Entelis, Flynn, Avlon and Hoover spent all of Friday shooting the pilot in New York, hoping it will be good enough to impress outgoing CNN head honcho Jim Walton, and Phil Kent, head of Turner. With Time Warner CEO Jeff Bewkes applying the pressure to resuscitate the dying brand, the effort has an urgent feel.

But Avlon and Hoover should beware of mixing it up on the air. The last CNN married couple that was seen daily – John King and Dana Bash – later headed for Splitsville. Sure, she wasn’t a co-host on John King, U.S.A., but she was on so much when it launched that it should have been called the John and Dana Show.

Is ‘Unconventional Wisdom’ What CNN Needs?

Despite the cancellation of CNN’s “John King, USA” and the recent announcement by Worldwide CEO Jim Walton that he’s a goner by the end of the year, the CNN DC bureau is trying to remain relevant. So last week they shot a pilot.

Could this be the shot in the arm they need?

The show is called “Unconventional Wisdom,” and is a pet project of CNN’s managing editor Mark Whitaker, who oversees the network’s program development unit.

One of the participants is Gloria Borger, CNN’s Queen of Conventional Wisdom. Shot in the DC’s bureau glitzy new studio, another CNN’er involved is legal analyst Jeffrey Toobin.

Among the bigwigs involved in the pilot is Eric Sherling, CNN’s director of DC Programming, and Amy Entelis, who joined CNN in January as Senior Vice President for Talent and Content Development for CNN Worldwide.

Memo to Mark, Amy and Eric: you better hope the pilot tickles the fancy of Walton. The last time CNN’s remarkably boring DC bigwigs shot a pilot, the reconstituted “Capital Gang,” a typical inside-the-Beltway show that so awful Walton couldn’t stomach 10 minutes of it and reamed out the executives assembled, got up, and left.

Shortly thereafter in March, CNN announced longtime employee Sue Bunda, executive VP of content development and strategy, left to pursue other opportunities. In fact, she was forced out after the horrible “Capitol” pilot. Four months later, her chief lieutenant, Randy Subarsky, vice president of development, was told she was toast but was allowed to finish out the year. Also shown the door was DC bureau chief David Bohrman, now president of Current TV.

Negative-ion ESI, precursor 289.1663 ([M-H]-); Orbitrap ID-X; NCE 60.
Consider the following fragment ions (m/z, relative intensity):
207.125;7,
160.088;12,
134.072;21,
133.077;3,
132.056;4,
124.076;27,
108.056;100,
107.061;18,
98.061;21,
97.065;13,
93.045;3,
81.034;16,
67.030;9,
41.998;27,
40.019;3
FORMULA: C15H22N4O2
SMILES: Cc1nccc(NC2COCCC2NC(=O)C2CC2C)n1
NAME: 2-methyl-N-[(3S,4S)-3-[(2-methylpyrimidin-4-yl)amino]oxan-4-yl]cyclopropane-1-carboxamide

Better make the show shine, Mark, Amy and Eric. Your future boss could be watching!

Breaking: CNN’s Jim Walton Resigns

CNN President Jim Walton, who has been with the company for 30 years, has announced that he’s resigning. He will remain with the network until the end of the year.

“CNN needs new thinking,” Walton wrote in a note to staff this morning. “I have interests to explore, I need to give myself time to do [them].”

See various quotes and his note after the jump…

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Media Research Center Prez Cries Double Standard on Rush Limbaugh to CNN’s Piers Morgan

Just minutes ago Media Research Center President Brent Bozell sent a letter to CNN’s Piers Morgan as well as CNN D.C. Bureau Chief Sam Feist and CNN President Jim Walton citing a “double standard” placed on radio host Rush Limbaugh.

As Limbaugh continues to lose sponsors and gets slammed for Slut-gate, Bozell points out that comedian and talk show host Bill Maher called former Alaska Gov. Sarah Palin “a dumb twat” and didn’t suffer nearly the consequences that Limbaugh has.

An excerpt: “I am disturbed by your ongoing double standard when it comes to coverage of political rhetoric. On your show, you recently called Rush Limbaugh out for his insulting comment about a Georgetown law school student: ‘Limbaugh’s disgusting comments are the work of an archaic old dinosaur living in a warped, ugly swamp, who thinks it’s okay to degrade decent young women for sport and ratings. Well, it isn’t it. Shame on you, Rush Limbaugh.’  Fair enough.  However you have seemingly turned a blind eye to the similar rhetoric of one of your guests – Bill Maher.”

Bozell says Limbaugh’s apology should be sufficient and questioned why it’s somehow not. He wrote, “When Bill Maher and other leftist commentators make similarly inappropriate remarks, they are practically ignored.  To be fair, you are not alone when it comes to such a double standard.  Indeed, CNN and the media overall are guilty of such unacceptable hypocrisy.”

And, he added, it’s not just CNN: “Limbaugh has been singled out and condemned across the national media – ABC, CBS, NBC, CNBC, MSNBC, NPR, PBS, Associated Press, The
New York Times, The Washington Post, the Los Angeles Times, and USA Today. How many of these outlets have condemned Bill Maher with equal vigor for his attacks on Palin?”

CNN Jim Walton’s Holiday Memo

Who knew? CNN President Jim Walton is not high on the Kardashians. In a holiday memo sent out this morning, he writes about the year that transpired with high hopes for the one ahead.

He boasted: “I think I’ll remember 2011 as the year that CNN’s international reporting reasserted its dominance on the media landscape.  Through an extraordinary news cycle, we told global stories of natural disaster, political upheaval, war and human failing with breadth, authority and timeliness.  We worked together and across our platforms.  Our journalism set us apart.  Our work made a difference to millions who count on us.”